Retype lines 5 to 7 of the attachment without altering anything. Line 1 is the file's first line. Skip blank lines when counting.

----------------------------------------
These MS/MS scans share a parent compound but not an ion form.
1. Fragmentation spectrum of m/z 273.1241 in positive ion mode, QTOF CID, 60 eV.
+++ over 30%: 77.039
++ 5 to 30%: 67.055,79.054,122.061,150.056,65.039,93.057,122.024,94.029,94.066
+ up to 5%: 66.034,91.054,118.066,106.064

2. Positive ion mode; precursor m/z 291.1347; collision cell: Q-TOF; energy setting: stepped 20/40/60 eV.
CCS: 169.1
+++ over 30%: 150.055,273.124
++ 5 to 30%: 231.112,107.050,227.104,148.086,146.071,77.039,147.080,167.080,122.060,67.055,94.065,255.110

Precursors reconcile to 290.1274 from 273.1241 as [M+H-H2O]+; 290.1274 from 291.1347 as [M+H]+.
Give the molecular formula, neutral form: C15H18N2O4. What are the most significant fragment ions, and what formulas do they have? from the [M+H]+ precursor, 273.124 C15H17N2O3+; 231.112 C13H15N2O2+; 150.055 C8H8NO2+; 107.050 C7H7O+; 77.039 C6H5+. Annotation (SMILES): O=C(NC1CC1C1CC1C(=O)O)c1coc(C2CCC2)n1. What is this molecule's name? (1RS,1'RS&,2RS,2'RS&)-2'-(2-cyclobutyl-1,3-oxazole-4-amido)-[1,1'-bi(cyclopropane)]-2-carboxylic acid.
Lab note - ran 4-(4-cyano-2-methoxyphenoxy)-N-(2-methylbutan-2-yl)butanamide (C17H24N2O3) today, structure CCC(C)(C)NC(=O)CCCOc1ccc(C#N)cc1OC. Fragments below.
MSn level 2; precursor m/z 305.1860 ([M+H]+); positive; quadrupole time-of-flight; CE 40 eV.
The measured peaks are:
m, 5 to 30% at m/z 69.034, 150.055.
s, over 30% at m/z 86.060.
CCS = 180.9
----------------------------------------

+ up to 5%: 66.034,91.054,118.066,106.064

2. Positive ion mode; precursor m/z 291.1347; collision cell: Q-TOF; energy setting: stepped 20/40/60 eV.
CCS: 169.1